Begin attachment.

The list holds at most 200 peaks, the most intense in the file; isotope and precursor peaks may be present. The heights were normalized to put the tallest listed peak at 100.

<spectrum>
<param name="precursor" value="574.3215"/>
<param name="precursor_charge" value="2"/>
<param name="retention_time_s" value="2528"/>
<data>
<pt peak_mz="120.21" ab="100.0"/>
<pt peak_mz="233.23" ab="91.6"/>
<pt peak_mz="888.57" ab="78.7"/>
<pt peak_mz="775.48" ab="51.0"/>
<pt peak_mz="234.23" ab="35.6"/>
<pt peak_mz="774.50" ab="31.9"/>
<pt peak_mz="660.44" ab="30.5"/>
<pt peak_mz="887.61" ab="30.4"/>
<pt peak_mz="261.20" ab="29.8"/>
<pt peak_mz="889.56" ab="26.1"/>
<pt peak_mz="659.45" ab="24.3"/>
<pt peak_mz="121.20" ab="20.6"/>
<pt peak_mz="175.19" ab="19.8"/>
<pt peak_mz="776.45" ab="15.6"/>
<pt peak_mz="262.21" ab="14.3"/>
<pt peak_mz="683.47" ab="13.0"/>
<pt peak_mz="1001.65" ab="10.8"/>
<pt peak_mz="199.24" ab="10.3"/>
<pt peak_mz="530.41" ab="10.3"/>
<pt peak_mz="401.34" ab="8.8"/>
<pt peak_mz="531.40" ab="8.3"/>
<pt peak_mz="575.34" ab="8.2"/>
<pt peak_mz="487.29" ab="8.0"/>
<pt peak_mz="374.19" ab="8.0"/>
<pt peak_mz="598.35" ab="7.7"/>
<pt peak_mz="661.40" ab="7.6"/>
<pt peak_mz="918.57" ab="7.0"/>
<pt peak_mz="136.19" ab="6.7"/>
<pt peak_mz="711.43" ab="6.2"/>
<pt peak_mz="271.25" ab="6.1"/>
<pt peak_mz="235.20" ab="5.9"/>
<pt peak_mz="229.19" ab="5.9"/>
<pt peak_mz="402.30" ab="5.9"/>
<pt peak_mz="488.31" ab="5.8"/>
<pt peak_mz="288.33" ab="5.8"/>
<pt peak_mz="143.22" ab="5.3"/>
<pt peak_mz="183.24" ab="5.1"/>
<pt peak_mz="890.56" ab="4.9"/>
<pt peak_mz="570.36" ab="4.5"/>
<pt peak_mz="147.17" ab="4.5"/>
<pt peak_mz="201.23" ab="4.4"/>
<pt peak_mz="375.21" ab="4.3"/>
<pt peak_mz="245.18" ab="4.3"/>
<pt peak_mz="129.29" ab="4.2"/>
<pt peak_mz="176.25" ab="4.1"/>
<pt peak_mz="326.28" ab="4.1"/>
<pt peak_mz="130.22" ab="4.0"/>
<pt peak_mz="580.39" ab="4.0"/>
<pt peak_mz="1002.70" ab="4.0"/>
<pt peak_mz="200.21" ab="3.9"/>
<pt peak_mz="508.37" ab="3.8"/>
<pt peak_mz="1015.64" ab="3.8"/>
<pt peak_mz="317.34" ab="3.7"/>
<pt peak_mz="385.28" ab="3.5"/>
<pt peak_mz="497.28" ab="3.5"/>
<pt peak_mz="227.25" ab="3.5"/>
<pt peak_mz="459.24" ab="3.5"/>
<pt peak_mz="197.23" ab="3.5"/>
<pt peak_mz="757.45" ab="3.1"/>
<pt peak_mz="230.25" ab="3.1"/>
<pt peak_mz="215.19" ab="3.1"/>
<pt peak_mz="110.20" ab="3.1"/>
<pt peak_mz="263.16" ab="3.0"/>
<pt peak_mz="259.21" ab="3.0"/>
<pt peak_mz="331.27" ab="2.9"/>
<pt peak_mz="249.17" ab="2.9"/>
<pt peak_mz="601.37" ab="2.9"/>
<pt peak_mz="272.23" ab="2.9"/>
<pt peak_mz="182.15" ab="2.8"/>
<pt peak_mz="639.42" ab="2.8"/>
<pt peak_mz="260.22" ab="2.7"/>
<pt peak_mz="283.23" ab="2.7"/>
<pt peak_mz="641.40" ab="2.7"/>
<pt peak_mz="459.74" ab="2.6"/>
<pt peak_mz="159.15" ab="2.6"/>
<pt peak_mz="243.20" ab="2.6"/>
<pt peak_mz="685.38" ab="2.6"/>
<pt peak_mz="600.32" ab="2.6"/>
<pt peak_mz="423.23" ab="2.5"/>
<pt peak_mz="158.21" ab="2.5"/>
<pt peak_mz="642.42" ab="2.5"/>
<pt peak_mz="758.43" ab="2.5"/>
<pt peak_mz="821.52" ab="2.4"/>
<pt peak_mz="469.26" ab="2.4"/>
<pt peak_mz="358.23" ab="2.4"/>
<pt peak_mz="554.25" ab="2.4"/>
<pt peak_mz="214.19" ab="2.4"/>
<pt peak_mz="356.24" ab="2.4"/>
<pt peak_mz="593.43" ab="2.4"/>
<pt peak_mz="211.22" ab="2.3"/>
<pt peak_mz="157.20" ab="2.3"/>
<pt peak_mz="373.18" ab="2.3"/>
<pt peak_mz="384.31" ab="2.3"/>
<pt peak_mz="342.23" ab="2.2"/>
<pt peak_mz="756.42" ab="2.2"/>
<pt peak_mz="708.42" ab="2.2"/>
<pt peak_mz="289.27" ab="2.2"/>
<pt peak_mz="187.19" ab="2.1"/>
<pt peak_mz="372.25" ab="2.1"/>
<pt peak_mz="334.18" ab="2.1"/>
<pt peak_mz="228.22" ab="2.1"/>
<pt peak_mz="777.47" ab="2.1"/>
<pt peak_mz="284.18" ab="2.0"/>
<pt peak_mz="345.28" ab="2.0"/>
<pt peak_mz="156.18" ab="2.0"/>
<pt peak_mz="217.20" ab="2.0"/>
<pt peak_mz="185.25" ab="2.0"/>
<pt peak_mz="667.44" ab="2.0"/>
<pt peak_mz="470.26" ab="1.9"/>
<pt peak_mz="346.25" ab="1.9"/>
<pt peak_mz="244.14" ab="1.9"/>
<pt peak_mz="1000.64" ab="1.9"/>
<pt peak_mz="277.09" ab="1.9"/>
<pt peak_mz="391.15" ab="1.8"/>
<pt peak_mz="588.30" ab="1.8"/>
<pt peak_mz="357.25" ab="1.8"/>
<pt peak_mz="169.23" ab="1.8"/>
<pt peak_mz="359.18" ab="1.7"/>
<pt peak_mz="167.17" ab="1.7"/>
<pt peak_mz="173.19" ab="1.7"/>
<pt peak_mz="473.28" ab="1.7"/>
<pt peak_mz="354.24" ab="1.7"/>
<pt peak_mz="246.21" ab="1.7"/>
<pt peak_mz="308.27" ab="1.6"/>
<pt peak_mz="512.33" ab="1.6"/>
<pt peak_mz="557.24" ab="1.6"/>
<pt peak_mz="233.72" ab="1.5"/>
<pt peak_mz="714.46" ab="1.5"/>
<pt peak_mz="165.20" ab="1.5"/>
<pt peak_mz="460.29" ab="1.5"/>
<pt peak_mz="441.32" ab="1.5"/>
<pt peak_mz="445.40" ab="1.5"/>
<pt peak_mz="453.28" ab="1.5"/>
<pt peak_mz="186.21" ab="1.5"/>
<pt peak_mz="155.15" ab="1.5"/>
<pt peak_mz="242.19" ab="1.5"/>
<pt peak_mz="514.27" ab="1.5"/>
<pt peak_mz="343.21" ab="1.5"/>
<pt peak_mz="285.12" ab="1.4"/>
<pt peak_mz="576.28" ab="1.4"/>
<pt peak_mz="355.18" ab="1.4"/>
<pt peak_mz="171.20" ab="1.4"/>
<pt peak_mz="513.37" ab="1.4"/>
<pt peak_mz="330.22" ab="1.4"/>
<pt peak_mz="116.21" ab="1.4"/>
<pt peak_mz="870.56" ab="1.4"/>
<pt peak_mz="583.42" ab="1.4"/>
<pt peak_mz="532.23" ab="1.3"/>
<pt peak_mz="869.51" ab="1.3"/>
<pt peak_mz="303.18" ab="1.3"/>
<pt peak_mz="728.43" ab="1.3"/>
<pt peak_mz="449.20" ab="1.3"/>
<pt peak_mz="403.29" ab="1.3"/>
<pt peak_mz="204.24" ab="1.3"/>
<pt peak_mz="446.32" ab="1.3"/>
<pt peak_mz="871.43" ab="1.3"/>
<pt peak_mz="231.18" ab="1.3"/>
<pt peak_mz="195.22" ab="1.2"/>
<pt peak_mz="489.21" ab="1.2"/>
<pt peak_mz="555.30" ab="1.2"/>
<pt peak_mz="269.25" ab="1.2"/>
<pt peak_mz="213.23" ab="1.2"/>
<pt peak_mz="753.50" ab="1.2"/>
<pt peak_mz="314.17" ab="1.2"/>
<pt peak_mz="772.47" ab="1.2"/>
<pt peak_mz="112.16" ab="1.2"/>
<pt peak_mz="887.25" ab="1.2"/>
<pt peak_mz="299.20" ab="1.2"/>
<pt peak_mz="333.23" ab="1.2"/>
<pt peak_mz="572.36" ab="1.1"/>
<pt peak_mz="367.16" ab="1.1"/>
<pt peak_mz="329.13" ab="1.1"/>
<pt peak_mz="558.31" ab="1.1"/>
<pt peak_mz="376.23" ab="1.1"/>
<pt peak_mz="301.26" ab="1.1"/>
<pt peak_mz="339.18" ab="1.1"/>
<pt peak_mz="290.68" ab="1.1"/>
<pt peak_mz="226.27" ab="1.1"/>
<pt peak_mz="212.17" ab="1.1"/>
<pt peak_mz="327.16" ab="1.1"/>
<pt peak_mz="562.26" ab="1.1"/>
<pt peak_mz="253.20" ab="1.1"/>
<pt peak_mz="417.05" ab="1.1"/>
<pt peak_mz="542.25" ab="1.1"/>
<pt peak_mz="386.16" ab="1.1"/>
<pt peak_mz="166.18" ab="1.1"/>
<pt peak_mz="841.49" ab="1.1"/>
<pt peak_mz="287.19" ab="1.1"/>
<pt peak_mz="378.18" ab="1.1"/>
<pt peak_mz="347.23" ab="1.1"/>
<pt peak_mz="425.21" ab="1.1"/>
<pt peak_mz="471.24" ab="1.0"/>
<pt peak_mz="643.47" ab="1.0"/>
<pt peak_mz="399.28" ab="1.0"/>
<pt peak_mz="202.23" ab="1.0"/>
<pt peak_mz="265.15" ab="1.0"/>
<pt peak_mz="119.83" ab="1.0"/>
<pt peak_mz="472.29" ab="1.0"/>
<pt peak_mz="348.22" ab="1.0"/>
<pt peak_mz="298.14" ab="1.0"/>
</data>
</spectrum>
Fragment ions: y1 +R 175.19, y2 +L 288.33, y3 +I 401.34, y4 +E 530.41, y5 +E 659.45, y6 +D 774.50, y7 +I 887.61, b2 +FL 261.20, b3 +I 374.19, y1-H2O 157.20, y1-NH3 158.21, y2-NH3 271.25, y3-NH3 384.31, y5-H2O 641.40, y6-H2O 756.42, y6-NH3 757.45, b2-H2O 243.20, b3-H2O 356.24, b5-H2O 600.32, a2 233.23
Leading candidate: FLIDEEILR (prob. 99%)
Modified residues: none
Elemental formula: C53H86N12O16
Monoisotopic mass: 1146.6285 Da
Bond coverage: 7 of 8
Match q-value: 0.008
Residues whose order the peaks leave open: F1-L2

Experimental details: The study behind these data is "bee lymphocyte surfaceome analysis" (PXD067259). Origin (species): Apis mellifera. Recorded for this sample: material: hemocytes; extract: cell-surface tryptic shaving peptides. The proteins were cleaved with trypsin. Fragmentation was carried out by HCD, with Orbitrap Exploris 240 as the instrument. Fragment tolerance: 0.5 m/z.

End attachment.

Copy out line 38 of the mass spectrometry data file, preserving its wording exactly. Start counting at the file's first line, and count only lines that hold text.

<pt peak_mz="229.19" ab="5.9"/>